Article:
life cycles

April 23, 2013


During the students’ morning recess today, my coworker and I walked as the children played. We were in our own little world, strangely so compared to my recent classroom-obsessed mentality, as we talked. So much so that our pace was unnaturally slow. Some of my students ran over at one point to hop along behind us. They said they were chasing us and I teased them that we didn’t make a very exciting object of pursuit with our leisurely stroll.
There was good reason for our transporting conversation. My coworker spoke of her fears as she prepares to bring an unplanned second child into a land that will declare this baby, for all practical purposes, nonexistent. I listened quietly, trying to understand what it must be like to live under such a real, and weighty, restriction. She began to cry. “I love my country,” she explained. “And now I just feel so uncared for by my own government . . .” I wish I could empathize more fully, but all I can do is listen, and know that I may never be able to really grasp the depth of such emotion. The irony occurs to me, as well, that I am pondering my own weighty possibility at the moment . . . wondering if the prospect before me, so wildly impractical from a Western, worldly standpoint, may in fact be a door that has been divinely plopped in front of me. Time, counsel, and prayer shall tell . . .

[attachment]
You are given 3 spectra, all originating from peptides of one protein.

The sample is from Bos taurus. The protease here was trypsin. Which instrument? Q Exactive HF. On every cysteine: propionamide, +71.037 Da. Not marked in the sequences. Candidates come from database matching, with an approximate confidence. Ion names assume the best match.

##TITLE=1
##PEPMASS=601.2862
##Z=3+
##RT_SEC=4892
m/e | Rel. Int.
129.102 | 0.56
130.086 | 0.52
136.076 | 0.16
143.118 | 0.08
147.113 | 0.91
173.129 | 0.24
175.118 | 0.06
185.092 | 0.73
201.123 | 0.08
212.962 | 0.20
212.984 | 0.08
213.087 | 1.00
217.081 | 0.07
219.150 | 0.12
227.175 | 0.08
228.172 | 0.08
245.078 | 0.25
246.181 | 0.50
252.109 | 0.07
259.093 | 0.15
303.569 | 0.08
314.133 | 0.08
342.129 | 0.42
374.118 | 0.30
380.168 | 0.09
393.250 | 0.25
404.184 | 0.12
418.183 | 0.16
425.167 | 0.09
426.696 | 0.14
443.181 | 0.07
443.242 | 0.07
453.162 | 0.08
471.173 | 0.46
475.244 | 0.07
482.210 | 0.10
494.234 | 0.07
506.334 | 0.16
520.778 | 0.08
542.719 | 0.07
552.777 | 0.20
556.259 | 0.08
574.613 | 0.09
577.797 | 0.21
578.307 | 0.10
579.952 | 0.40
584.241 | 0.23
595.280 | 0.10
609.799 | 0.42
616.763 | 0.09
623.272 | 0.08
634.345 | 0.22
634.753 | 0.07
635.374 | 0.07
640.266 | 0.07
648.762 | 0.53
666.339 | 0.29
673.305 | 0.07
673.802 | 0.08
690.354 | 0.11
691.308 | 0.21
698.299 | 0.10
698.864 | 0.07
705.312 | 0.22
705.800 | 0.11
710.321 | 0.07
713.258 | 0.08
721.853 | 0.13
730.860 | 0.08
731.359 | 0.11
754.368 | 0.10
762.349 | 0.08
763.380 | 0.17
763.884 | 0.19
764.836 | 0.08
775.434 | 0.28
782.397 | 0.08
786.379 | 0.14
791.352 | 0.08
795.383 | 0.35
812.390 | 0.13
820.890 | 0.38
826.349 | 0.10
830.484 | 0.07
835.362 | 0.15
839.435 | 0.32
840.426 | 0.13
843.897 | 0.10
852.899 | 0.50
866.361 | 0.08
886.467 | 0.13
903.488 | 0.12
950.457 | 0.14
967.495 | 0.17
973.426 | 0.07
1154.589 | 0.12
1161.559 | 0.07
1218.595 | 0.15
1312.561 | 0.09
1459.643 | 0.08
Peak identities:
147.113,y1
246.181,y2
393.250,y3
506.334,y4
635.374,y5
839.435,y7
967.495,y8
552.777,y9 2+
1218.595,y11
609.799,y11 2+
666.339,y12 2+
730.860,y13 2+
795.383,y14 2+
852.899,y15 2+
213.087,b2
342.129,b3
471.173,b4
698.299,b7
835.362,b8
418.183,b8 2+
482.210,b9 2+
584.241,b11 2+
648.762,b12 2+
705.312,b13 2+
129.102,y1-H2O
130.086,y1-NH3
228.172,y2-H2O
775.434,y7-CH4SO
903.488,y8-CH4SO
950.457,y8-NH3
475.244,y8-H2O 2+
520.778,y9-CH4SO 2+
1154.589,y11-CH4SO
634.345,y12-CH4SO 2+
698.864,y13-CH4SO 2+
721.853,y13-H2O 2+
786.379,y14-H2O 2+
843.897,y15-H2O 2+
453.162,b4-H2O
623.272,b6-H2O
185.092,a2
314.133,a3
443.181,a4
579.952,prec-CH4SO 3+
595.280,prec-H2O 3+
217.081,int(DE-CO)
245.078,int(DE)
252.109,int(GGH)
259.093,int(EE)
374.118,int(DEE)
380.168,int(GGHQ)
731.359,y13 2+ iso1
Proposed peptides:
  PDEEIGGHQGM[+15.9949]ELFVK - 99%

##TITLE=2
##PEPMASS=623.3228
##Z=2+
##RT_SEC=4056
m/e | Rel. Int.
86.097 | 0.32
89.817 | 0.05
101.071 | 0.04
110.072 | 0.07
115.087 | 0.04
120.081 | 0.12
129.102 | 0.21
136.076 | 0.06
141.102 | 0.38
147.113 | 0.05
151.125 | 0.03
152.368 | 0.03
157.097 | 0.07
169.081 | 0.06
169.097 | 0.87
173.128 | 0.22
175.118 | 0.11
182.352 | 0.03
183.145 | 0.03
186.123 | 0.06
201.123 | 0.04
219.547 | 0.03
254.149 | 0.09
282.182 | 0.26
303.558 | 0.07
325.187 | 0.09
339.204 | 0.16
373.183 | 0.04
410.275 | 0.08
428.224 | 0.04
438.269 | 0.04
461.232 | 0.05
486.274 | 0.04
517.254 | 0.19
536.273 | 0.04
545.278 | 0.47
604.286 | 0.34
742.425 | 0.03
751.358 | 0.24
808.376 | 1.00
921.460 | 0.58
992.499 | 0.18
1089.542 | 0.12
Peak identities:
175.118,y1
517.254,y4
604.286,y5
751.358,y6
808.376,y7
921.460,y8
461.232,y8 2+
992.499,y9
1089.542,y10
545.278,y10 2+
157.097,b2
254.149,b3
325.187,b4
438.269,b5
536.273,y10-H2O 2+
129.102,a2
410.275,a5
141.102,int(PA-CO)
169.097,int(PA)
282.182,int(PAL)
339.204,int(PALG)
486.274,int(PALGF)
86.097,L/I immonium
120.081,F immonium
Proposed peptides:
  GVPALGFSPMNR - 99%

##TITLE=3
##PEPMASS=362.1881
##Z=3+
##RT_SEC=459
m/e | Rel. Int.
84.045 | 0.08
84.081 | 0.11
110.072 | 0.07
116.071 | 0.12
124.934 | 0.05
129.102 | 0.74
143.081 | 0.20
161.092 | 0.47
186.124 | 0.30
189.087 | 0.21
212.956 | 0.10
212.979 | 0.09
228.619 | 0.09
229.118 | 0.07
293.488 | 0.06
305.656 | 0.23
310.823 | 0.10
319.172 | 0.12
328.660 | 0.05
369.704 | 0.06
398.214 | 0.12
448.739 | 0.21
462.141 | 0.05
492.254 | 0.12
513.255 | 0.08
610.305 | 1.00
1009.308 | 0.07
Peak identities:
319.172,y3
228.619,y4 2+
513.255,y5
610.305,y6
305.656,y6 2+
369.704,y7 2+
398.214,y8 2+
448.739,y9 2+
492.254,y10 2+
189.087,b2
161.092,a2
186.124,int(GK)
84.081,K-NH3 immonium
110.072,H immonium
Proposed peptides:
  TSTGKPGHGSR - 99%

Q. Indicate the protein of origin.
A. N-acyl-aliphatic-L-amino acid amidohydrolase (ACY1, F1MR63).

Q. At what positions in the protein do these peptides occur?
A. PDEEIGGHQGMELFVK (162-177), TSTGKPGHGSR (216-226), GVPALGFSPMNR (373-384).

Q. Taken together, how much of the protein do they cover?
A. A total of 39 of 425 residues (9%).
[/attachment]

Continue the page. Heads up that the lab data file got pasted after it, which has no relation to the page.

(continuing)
After recess I come in to give a science lesson. And as so often happens, the reality of life in a Grade 4 classroom proves to be refreshingly amusing, yet thoroughly significant, in the way that life with children uniquely manages to be. We were studying animal life cycles. Specifically, that of the Comet Moth. According to our Science textbook, this particular moth has a 2-week life span. During these two weeks, it has basically two purposes. The first phase, as a larvae, is consumed with finding, and eating, food. The second, as an adult moth, is consumed with finding, and reproducing with, a mate. In fact, it has no mouth as an adult, so cannot eat at all. If it is not fast enough in finding a mate, it dies without fulfilling the goal of reproduction. I was, as you might imagine, have an amusing inner chuckle as I taught the lesson. The students had their own interesting reaction. Gasps as I read the portion about no mouth. And exclamations of “Poor moth!” that it cannot eat. The other part of the equation, for grown up moths, did not even seem to register in their minds . . . just one of the many things I love about teaching this age group ;-)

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